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Sondre Lerche sounds off
By Andy Argyrakis
From the pages of the Illinois Entertainer

The somewhat serene, spread out surroundings of Norway- Sondre Lerche’s homeland- are in quite significant contrast to the phone call setting of this particular conversation (his recently acquired New York City apartment). For starters, it’s apparent there’s plenty of hustle and bustle in the background, plus the singer-songwriter appears slightly out of breath for the first few minutes. And that he should, especially since it’s his first day back in America after visiting family and friends and he’s in the transitioning stage from vacation unpacking to album promoting.

“Yeah it’s pretty different, first of all because New York has a lot of people crammed into one very tiny area whereas Norway is a pretty big country with four and a half million people spread out,” he says in an inviting accent, breaking the ice with a quick contrast before addressing more pressing matters. “My wife studies here and I travel so much that basically I can be anywhere, but I have noticed the apartments are a lot smaller here.”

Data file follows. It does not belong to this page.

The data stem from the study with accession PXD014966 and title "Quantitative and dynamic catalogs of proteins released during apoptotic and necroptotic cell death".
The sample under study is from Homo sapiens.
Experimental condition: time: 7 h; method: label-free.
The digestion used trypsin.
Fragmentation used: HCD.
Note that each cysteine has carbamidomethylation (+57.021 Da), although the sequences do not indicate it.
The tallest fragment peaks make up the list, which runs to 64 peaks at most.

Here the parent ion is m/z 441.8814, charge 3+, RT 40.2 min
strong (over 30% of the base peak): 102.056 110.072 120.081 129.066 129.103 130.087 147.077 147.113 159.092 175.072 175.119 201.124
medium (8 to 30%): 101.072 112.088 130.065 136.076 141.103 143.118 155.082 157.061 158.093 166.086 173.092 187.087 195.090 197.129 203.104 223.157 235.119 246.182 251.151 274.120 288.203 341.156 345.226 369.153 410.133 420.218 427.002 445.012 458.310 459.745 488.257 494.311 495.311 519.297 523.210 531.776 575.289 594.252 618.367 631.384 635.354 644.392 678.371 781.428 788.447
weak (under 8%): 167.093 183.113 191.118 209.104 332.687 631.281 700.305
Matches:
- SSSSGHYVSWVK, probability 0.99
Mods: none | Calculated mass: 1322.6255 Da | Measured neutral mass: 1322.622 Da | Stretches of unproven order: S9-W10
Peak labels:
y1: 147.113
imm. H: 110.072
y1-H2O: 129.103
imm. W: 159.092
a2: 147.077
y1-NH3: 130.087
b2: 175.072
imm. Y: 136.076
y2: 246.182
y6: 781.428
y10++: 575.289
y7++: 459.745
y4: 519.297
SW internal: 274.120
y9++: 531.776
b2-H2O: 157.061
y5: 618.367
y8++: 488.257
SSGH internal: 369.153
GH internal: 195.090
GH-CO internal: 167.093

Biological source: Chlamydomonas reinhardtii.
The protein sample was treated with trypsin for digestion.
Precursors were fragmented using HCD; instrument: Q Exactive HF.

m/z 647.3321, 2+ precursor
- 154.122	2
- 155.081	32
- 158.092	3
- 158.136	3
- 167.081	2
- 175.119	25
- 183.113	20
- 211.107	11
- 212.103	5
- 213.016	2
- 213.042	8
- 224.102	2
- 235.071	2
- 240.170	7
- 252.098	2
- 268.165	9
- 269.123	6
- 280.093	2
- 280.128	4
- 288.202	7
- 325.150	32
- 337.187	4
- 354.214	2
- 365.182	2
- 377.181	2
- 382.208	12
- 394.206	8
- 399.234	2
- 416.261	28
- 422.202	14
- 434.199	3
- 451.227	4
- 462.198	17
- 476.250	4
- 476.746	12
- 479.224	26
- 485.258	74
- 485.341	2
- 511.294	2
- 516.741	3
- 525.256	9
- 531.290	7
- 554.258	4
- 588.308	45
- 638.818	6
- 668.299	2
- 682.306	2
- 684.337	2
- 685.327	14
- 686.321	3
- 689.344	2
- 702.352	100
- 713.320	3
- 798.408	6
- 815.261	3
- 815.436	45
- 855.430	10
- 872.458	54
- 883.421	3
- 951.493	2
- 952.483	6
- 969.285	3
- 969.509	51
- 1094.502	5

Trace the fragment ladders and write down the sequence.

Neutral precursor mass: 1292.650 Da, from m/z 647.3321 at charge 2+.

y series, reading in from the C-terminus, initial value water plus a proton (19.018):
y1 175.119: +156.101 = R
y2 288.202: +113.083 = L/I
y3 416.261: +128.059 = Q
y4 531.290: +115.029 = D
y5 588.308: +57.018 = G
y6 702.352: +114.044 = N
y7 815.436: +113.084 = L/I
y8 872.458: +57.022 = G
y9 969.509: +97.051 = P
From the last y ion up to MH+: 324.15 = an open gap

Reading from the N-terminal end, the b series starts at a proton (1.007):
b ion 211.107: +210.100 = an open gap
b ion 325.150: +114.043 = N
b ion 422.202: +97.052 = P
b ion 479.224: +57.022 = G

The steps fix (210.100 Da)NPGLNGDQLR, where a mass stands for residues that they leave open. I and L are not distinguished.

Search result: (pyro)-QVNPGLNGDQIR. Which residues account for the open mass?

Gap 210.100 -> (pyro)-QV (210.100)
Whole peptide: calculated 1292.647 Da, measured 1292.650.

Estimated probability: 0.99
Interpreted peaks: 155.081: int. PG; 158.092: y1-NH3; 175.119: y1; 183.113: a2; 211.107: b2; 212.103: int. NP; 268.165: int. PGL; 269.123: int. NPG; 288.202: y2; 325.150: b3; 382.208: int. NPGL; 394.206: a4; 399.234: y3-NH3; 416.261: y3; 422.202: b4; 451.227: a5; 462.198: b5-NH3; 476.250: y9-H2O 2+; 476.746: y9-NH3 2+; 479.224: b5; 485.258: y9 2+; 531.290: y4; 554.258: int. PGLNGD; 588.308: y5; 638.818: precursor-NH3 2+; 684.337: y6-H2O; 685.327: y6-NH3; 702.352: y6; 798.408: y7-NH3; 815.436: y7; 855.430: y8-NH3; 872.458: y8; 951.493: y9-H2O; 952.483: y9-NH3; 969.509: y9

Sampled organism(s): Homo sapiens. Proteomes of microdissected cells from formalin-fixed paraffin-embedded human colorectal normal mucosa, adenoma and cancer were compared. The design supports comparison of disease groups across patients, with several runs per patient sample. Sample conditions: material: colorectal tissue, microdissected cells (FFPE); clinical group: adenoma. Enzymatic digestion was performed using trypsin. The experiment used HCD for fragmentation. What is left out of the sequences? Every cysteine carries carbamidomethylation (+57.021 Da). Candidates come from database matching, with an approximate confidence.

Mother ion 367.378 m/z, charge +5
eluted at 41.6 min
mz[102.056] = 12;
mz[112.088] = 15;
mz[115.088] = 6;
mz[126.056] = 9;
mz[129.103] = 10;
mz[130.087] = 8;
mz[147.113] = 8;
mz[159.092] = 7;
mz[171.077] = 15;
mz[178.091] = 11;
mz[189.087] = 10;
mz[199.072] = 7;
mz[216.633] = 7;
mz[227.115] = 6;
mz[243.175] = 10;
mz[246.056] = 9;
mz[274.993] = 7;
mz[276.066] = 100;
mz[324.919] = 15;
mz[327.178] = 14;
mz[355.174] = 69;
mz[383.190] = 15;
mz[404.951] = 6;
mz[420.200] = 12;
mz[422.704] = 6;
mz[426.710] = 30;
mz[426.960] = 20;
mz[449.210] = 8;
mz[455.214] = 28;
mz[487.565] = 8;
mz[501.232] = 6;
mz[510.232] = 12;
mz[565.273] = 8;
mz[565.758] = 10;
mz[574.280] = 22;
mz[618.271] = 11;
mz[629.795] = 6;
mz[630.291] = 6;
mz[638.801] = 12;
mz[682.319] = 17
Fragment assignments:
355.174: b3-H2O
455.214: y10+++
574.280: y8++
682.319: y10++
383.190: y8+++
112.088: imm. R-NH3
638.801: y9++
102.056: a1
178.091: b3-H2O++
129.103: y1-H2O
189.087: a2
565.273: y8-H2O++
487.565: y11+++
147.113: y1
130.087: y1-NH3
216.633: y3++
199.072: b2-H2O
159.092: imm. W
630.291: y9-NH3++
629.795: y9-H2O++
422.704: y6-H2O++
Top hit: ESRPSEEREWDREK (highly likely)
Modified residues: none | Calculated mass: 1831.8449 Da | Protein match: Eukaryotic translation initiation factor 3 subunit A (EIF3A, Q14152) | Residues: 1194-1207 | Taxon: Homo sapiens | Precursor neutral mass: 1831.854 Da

If all goes according to plan with the tunesmith’s latest project Phantom Punch (Astralwerks), chances are he’ll be moving on up to a much larger high rise or into a house all his own. So far odds seem to point in the twenty-four-year-old’s direction given a rapid grassroots fan base that’s fledging overseas, not to mention the American underground. It’s a platform Lerche’s steadily built up since debuting as a mere teenager in 2002 with Faces Down and has carefully cultivated across 2004’s Two Way Monologue and last year’s Duper Sessions.

“On the first two records, I was very keen on making the songs as elaborate and as full of ideas and arrangements as possible,” he asserts. “They were full of a lot of color, strings and production. When we set out for Duper Sessions, I had already decided to make Phantom Punch [in America], but had to wait due to scheduling reasons. So I got together with my band [The Faces Down] at home in Norway and we tried to make really short and concise songs, which carried into this record. They’re stylistically different, but both records are about getting just a few musicians together and trying to make a lean sound.”

Much of that new found, minimalist inspiration came from touring with English rock legend Elvis Costello, one of Lerche’s all time favorite artists. At first, the opportunity was nerve wrecking for the relative newcomer, especially because Costello’s fan base was split between those who were open minded versus the freakishly dedicated only interested in the headliner.

“Some nights it was really fun and others were harder because you had a feeling they just wanted to see Elvis, and you can’t really blame them for that!,” he offers with a laugh. “But the tour really helped inspire me to make a record with my band that was really physical and restless where you could feel the energy of four people in a room. I went back and listened to a lot of his earlier records, and some later ones, along with early XTC and a lot of early 80s British pop.”